Analysis

Colin Kaepernick can still be great -- if the 49ers let him loose

The struggle is real in San Francisco.

Colin Kaepernick can be one of the most effective quarterbacks in the NFL -- when used properly.

Over the past two weeks, Kap's looked like a true franchise signal caller, completing 39 of 62 passes for 602 yards, four touchdowns and zero interceptions -- good enough for a sparkling 116.5 passer rating. Outside of Russell Wilson, no other quarterback has rushed for more yards this season.

But the San Francisco 49ers are 2-4, tied for last place in the NFC West. This past Sunday's win over the Baltimore Ravens snapped a four-game losing streak.

So what's the problem?

The 49ers are trying to put a square peg in a round hole, leading to inconsistent play at the game's most important position.

The current offense doesn't maximize Kaepernick's raw athleticism and running ability, which has proven to be wildly successful in the past (especially under Jim Harbaugh). Combine that with the reality that Kaepernick developed the majority of his high-level playing skills in an offense that has limitations when it comes to quarterback development, and we have a real problem in San Francisco.

In 2011, when San Francisco traded up nine spots to draft Kaepernick 36th overall -- the fourth pick in the second round -- Harbaugh had a master plan. Most teams build offenses around the quarterback; you see it in New England with Tom Brady and in Green Bay with Aaron Rodgers. But with Kaepernick, Harbaugh built the offense around the running game. During the 2012 season, the 49ers had the second-fewest pass attempts in the NFL, Frank Gore rushed for the 1,214 yards, and offensive linemen Mike Iupati and Joe Staley both made the Pro Bowl. Kaepernick thrived with a stellar supporting cast, when he didn't have to be the focal point of the offense.

Since then, key personnel changes and a lack of movement in the pocket have had a major impact on his effectiveness. Also, Kaepernick's poor throwing mechanics and erratic footwork are well-documented.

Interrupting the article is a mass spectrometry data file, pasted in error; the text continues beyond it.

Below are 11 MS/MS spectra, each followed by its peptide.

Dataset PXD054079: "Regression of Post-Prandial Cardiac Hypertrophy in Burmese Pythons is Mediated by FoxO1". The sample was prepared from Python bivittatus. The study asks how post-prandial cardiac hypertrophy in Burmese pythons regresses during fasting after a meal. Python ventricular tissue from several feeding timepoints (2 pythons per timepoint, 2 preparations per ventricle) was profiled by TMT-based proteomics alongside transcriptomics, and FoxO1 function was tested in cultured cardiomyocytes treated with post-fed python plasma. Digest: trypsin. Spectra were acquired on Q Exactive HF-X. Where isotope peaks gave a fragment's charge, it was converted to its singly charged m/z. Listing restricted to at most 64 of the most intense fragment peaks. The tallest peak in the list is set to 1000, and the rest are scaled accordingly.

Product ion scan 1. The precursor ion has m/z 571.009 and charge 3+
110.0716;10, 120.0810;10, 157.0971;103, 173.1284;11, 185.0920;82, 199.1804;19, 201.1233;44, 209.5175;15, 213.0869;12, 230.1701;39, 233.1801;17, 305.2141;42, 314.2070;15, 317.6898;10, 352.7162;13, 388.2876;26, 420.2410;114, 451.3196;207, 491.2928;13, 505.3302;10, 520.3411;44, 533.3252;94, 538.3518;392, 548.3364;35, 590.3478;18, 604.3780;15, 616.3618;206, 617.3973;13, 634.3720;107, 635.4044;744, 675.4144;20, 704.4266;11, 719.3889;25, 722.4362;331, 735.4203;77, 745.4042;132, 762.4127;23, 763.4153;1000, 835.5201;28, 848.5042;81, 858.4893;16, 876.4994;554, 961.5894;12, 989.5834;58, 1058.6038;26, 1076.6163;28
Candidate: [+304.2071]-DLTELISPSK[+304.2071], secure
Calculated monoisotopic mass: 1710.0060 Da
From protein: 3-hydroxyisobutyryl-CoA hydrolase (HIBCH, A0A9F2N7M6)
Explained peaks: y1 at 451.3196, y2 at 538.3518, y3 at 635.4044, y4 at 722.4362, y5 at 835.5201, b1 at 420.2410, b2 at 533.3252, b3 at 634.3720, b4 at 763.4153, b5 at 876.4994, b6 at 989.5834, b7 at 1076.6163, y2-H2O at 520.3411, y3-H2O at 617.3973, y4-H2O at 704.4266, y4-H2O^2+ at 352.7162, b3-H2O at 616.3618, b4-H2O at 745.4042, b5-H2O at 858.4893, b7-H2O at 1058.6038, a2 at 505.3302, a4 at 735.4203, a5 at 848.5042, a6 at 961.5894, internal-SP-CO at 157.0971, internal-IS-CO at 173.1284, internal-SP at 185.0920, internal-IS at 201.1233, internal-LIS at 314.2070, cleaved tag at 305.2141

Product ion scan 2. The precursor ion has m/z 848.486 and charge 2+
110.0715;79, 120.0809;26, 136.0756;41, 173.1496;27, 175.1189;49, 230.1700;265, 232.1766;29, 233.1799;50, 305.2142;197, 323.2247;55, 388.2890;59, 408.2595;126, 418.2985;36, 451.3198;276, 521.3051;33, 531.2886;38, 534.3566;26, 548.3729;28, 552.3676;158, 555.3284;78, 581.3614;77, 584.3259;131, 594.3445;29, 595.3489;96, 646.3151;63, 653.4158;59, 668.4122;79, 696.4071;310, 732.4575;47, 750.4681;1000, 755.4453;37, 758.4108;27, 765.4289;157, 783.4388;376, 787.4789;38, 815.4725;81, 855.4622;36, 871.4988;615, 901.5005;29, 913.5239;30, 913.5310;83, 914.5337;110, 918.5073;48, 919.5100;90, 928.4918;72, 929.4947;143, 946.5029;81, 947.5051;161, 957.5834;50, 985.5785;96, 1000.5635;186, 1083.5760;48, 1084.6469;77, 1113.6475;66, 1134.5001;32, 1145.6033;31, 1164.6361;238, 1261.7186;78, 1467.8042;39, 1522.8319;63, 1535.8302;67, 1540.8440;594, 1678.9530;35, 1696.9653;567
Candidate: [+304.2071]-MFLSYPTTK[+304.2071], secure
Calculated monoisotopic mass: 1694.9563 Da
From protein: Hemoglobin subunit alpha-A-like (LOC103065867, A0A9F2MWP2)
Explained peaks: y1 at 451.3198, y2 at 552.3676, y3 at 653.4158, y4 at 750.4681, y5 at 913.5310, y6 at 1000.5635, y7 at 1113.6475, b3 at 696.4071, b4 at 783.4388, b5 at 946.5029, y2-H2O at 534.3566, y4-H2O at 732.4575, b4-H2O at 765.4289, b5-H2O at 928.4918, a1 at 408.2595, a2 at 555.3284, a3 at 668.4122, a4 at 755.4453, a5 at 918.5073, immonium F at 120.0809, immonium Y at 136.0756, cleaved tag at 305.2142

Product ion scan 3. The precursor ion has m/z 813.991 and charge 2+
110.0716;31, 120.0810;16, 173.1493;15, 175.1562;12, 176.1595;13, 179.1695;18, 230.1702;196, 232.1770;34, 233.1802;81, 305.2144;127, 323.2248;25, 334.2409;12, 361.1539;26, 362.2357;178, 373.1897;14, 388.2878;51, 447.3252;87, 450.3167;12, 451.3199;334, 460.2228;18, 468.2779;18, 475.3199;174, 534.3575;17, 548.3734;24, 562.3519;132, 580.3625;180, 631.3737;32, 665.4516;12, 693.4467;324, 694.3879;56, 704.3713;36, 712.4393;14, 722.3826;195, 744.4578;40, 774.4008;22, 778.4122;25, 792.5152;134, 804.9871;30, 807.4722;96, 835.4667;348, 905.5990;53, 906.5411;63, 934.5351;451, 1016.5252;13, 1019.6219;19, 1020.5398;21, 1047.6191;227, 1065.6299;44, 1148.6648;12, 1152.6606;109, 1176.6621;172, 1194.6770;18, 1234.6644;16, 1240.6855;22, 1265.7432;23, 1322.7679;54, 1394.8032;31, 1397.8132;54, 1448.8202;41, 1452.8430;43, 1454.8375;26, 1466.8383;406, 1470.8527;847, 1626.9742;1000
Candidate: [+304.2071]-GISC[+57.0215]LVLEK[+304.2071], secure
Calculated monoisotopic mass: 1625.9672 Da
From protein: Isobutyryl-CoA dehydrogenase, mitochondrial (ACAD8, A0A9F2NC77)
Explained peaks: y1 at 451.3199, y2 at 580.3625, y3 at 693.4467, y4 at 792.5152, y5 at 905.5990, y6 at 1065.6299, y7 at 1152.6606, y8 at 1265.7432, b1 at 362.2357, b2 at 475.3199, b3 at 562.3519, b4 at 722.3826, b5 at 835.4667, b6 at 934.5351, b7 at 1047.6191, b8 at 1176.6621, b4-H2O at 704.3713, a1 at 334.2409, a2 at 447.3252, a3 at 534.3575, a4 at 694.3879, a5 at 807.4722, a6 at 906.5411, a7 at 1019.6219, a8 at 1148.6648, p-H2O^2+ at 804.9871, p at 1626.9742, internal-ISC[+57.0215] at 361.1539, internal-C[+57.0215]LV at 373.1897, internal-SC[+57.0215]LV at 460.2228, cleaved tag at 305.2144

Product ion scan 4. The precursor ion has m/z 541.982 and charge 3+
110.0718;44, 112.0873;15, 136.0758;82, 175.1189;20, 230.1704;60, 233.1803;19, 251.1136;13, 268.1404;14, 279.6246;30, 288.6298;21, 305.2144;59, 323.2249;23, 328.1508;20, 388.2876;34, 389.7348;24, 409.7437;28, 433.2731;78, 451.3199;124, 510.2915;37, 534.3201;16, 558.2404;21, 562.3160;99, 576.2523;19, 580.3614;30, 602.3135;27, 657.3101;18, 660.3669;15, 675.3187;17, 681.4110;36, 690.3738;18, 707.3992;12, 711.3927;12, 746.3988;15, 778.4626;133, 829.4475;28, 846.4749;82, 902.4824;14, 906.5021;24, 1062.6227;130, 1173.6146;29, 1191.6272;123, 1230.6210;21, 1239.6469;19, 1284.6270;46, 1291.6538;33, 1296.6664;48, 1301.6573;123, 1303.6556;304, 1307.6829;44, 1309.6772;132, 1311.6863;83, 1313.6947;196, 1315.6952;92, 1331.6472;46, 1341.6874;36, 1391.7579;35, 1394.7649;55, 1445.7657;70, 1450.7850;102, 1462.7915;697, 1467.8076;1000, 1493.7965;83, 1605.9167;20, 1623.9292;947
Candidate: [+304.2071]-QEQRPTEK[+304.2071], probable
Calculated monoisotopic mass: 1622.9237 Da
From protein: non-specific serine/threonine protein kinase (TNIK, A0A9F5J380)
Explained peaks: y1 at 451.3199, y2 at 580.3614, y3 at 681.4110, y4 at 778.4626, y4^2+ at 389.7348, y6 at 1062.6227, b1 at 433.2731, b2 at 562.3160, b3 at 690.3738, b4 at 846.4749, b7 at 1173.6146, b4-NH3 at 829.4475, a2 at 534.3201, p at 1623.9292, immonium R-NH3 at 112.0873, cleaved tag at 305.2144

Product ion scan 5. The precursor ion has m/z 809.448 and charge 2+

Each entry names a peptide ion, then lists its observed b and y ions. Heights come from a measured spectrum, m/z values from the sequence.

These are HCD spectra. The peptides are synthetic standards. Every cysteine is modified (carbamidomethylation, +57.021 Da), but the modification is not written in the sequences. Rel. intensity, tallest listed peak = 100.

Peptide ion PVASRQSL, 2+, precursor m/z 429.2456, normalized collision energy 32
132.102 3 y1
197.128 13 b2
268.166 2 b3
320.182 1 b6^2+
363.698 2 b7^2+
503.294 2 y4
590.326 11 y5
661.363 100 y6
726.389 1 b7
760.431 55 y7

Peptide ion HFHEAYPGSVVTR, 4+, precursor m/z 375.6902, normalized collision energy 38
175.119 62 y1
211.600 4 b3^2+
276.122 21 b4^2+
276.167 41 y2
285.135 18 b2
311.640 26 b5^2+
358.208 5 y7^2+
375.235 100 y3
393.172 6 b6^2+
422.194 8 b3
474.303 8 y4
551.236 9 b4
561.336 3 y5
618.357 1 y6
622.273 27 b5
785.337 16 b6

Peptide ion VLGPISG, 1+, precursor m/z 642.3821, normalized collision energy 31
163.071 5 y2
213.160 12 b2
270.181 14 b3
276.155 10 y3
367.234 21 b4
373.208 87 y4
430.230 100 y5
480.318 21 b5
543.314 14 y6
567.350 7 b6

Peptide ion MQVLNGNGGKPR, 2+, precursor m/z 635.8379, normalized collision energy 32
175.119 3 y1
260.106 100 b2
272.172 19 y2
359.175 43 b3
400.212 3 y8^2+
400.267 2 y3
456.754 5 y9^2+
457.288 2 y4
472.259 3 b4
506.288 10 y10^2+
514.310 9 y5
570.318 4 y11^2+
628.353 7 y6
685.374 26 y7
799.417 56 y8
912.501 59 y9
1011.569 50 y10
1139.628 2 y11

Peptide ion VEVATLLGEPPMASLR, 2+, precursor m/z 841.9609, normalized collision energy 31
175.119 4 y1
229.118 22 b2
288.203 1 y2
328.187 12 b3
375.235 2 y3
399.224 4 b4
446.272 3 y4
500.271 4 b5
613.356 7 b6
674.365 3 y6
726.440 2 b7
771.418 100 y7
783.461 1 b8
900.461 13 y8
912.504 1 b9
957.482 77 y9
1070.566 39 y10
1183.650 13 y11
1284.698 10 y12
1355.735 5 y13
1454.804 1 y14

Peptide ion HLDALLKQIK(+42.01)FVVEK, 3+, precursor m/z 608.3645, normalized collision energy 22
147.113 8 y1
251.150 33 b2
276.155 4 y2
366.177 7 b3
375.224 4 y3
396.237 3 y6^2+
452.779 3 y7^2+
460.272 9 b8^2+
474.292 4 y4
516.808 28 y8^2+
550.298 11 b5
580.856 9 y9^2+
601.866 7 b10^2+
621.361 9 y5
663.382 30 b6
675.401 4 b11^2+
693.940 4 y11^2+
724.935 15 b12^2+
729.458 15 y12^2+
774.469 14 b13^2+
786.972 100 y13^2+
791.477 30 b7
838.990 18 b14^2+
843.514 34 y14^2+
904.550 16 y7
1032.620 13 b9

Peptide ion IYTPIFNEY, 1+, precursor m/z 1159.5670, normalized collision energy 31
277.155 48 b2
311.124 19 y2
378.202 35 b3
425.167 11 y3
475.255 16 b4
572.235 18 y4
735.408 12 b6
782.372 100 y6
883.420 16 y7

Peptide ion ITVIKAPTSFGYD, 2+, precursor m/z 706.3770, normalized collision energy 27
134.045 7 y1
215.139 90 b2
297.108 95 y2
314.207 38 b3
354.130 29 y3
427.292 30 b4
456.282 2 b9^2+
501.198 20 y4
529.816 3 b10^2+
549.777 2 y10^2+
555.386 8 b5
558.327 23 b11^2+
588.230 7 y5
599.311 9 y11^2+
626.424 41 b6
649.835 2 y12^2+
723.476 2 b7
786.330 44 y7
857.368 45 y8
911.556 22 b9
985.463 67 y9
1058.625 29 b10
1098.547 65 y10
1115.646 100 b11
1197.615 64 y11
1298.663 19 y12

But the 27-year-old QB's biggest flaw is his inability to go through progressions.

Elite NFL quarterbacks survey the field and dissect defensive coverages in the pre-snap phase. So before the ball is snapped, the best QBs already have ruled out certain options. This skill is not inherited -- it is learned. Unfortunately, Kaepernick doesn't have that training.

As a star college quarterback at Nevada, Kaepernick played under head coach Chris Ault, the man who created the pistol offense. Running this scheme to near perfection, Kaepernick accumulated 14,210 total yards (10,098 passing, 4,112 rushing) as a four-year starter. Mind-boggling numbers, for sure, but Kaepernick was never asked to diagnose sophisticated defenses or go through progressions to find the open receiver. In the pistol formation, the quarterback lines up about 4 yards behind center, closer than the typical set in a traditional shotgun formation. The shortened distance makes it easier for the quarterback to read the defense at the line of scrimmage, but also limits the amount of time he has to go through passing options. In most situations, the quarterback is asked to read high/low/run. So his progressions are: 1) throw the deep route; 2) throw the short route; or 3) run the ball. This explains why Kaepernick has lost his dynamism in a more traditional NFL offense. Six games into his fifth NFL season, Kap continues to struggle with surveying and dissecting complicated pro defenses.

When the 49ers awarded Kaepernick with a big contract extension, it came with an unwritten predicament:

Do they focus on short-term success or strategize for long-term utilization?

This is the dilemma 49ers GM Trent Baalke and head coach Jim Tomsula face in regard to using their franchise quarterback today. Short-term success means allowing him to run and maneuver around the pocket, but that doesn't bode well for his longevity. Of course, the 49ers have to play to their quarterback's strengths in order to make the investment worthwhile in the first place.

But if past performance is any indication of future results, the Niners must proceed with the caution against the Seattle Seahawks on Thursday night. In six starts against Seattle (including one postseason game), Kaepernick has managed just three touchdown passes against nine interceptions, completing just over 53 percent of his passes. Not surprisingly, San Francisco has gone 1-5 in those games.

Will we see vintage Kaepernick, building on his current two-game roll? Or ineffective Kaepernick, trying to be something he's not? We'll find out Thursday night.

Follow Darius Walker on Twitter @dariusawalker.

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